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Having a job in many ways improves an individual’s health and overall attitude toward life. However, many people face significant stress in the workplace that it outweighs any possible benefits and even poses a threat to their health.
The United States’ National Institute for Occupational Safety and Health defines job stress as the harmful physical and emotional responses that occur when the requirements of the job do not match the capabilities, resources, or needs of the worker. Job stress can, in turn, lead to poor health and even injury.
Many workers report experiencing work-related stress at their jobs and this compromises their performance and health. A recent survey by Northwestern National Life revealed that about 40% of workers reported that their jobs were extremely stressful. In another survey by Yale University, 29% of workers reported feeling extreme stress because of their jobs.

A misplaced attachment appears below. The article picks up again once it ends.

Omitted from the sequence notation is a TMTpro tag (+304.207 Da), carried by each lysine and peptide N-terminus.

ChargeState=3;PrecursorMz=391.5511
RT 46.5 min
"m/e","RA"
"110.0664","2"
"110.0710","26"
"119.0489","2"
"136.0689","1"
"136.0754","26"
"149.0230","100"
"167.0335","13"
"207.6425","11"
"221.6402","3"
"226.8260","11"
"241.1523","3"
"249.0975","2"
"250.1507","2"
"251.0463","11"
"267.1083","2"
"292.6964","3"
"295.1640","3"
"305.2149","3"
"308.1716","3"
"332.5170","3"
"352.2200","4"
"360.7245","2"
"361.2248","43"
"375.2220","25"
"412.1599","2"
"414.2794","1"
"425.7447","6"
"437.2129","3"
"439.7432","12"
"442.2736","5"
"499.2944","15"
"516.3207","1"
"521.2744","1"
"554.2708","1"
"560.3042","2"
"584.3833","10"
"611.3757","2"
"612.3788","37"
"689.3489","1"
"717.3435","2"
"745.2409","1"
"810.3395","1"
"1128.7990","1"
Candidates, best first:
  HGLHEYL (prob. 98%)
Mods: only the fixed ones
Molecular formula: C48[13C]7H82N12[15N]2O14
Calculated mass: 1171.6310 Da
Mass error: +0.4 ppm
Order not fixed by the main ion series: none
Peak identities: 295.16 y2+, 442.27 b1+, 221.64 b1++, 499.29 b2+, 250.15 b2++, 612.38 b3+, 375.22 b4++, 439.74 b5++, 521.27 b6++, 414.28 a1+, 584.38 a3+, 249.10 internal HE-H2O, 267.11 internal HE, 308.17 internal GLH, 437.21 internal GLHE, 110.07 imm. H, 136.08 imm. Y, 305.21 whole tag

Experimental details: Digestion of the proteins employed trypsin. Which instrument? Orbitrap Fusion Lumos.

Numerous studies show that job stress is far and away the major source of stress for American adults and that it has escalated progressively over the past few decades. Increased levels of job stress as assessed by the perception of having little control but lots of demands have been demonstrated to be associated with increased rates of heart attack, hypertension, and other disorders. In New York, Los Angels and other municipalities, the relationship between job stress and heart attacks is so well acknowledged, that any police officer who suffers a coronary event on or off the job is assumed to have a work-related injury and is compensated accordingly (including heart attack sustained while fishing on vacation or gambling in Las Vegas).